There's a part at the beginning of Final Fantasy IX—a game that was once underrated, then overrated, and now feels properly rated as "totally awesome" by most RPG fans on the web—where you have to pretend to fight with swords.
You, as the roguish, tailed hero Zidane, are putting on a play for the heinous Queen Brahne and her entourage of rowdy nobles. The play is called 'I Want To Be Your Canary,' and part of it requires you to mock-swordfight against your troupe buddy, Blank. To do this, you have to quickly press buttons as they appear on the screen. If you perform well, and quickly, the nobles will throw money at you, and you'll win a prize.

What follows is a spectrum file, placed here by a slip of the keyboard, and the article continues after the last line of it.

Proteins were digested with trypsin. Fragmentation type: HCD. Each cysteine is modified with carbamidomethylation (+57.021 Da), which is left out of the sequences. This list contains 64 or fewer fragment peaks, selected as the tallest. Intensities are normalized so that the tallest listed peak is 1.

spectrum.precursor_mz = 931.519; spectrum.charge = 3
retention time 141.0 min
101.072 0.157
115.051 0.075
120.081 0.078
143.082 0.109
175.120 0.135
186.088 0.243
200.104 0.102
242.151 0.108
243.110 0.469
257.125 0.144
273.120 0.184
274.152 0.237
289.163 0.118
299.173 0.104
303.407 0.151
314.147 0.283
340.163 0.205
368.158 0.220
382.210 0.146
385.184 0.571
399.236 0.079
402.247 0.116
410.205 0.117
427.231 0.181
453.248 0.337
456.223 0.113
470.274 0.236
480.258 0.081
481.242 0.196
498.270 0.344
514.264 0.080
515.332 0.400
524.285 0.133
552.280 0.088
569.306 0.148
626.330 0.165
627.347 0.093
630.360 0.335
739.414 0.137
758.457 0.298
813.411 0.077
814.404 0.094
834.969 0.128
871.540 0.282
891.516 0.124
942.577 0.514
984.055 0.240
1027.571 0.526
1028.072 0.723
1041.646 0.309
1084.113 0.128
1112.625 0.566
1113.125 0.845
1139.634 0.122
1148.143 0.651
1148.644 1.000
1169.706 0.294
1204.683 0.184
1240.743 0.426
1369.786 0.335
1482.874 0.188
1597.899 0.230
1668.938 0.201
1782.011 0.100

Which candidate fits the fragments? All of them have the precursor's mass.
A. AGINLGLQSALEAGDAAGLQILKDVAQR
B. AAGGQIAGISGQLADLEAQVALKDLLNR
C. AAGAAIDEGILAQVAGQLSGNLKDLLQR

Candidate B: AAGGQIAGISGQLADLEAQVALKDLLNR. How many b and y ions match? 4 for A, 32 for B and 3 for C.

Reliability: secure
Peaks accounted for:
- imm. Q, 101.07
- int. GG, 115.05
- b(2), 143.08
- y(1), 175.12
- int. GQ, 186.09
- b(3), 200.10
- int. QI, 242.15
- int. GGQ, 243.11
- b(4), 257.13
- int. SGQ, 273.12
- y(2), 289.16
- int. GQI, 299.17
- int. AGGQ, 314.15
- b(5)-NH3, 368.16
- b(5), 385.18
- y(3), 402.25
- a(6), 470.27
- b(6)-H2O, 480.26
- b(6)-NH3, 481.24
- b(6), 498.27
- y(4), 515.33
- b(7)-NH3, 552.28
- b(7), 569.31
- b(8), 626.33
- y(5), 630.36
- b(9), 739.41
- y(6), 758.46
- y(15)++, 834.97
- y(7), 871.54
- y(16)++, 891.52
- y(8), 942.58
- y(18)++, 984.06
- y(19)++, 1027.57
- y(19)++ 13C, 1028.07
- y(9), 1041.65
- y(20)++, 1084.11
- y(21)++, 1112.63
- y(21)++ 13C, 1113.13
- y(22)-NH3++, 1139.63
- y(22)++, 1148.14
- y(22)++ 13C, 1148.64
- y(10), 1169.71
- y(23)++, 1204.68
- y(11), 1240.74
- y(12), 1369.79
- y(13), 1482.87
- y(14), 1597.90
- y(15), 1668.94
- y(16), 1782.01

This is a little mini-game that we never see again in Final Fantasy IX, and it's also an example of something that has characterized the Final Fantasy series (and many great JRPGs) over the years: little moments that matter.
See, when we play JRPGs, we spend a lot of time thinking about their major features: how the combat works; what the characters want to accomplish; where to find the best equipment. But really, I think it's the little things that make JRPGs great: those scenes that break up the monotony with something unexpected, like a performance at an opera house, or a slap fight on the barrel of a cannon, or a spontaneous play-sword-fighting mini-game.
I've been replaying FFIX, recently, and it's roughly as awesome as it was a decade ago (though I could do without the ridiculous load times). More on that in the near future. I've been getting the urge to write a multi-thousand-word treatise about the game. Stay tuned.